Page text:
Why you don’t need a single adjective to write a vivid scene

How to write a vivid scene without using a SINGLE ADJECTIVE

Part of what sets a scene in fiction is descriptive writing. Painting a picture of what the reader can see, hear, smell, touch and even taste will draw them into the story and make them really feel they are ‘in’ the novel.

Today I want to show you how it’s possible to do this without using any adjectives at all.

Now don’t get me wrong, adjectives are great. We should always use them in our writing to describe what is going on in the scene and to enhance the reader’s investment in the story. But it is very easy to go too far, smothering our writing with fancy adjectives when sometimes less is more. Consider the quote below from American short story writer George Saunders:

“I write, “Jane came into the room and sat down on the blue couch,” read that, wince, cross out “came into the room” and “down” and “blue” (Why does she have to come into the room? Can someone sit UP on a couch? Why do we care if it’s blue?) and the sentence becomes “Jane sat on the couch – ” and suddenly, it’s better (Hemingwayesque, even!), although … why is it meaningful for Jane to sit on a couch? Do we really need that? And soon we have arrived, simply, at “Jane”, which at least doesn’t suck, and has the virtue of brevity.”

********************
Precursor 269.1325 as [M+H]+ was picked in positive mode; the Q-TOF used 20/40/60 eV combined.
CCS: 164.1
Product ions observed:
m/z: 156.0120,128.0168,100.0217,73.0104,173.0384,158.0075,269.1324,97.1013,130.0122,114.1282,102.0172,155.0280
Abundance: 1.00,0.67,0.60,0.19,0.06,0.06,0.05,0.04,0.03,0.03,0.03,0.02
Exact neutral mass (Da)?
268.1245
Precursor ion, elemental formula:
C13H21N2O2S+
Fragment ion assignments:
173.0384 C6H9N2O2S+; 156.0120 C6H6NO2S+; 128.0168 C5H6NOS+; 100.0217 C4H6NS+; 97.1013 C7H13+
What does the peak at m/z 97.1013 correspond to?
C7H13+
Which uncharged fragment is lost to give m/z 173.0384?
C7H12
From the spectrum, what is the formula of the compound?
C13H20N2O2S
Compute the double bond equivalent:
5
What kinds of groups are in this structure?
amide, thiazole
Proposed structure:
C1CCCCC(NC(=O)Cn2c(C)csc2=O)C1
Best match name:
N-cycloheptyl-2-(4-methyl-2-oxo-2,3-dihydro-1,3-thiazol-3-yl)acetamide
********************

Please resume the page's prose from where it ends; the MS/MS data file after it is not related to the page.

It’s a bit extreme, but it’s a good exercise. Take a section of your writing now and go through it, crossing out all of the adjectives, and see what happens. Maybe it now feels a bit plain. Or maybe it has improved. It pays to take time to consider whether you should use an adjective or another way of describing the scene instead. Take the example below:

Arthur leaned towards her, his leathery skin brushing her youthful face. His narrow eyes were full of intense hatred, and she could feel them scrutinizing her even features.

What if we replaced it with:

Arthur leaned towards her, his skin brushing her face. His eyes were full of hatred, and she could feel them scrutinizing her features.

By taking out the adjectives, not only have we not lost any of the atmosphere, but we’ve actually improved the style! Better still would be if we went one step further and replaced the adjectives with descriptive action.

I’ll leave you to have a go at that sentence yourself, but I want to show you how bestselling author Judith Kerr did it in her novel Bombing Aunt Dainty. In the passage below there are only two adjectives: ‘faint’ and ‘close’, and yet I am sure I am not alone in being able to imagine the scene very easily:

The old lady emitted a faint snore. There was a bit of fluff on her dress quite close to her mouth and every time she breathed it moved very slightly. For a while Anna watched it in the hope that something might happen – the old lady might swallow it or sneeze or something – but nothing did.

By describing what is happening in micro – in this instance a bit of fluff being lifted by someone’s breath – Kerr lets us into the ‘aura’ of the scene in macro. Even without knowing anything else about the novel, we can immediately feel Anna’s boredom in the presence of older people and the unbearable silence of the house. If she had used flowery adjectives such as ‘hushed’ or ‘muffled’ or ‘monotonous’, the effect would have been lost.

Now see if you can write a highly descriptive sentence using no adjectives at all. Not a single one. You may be pleasantly surprised at the results.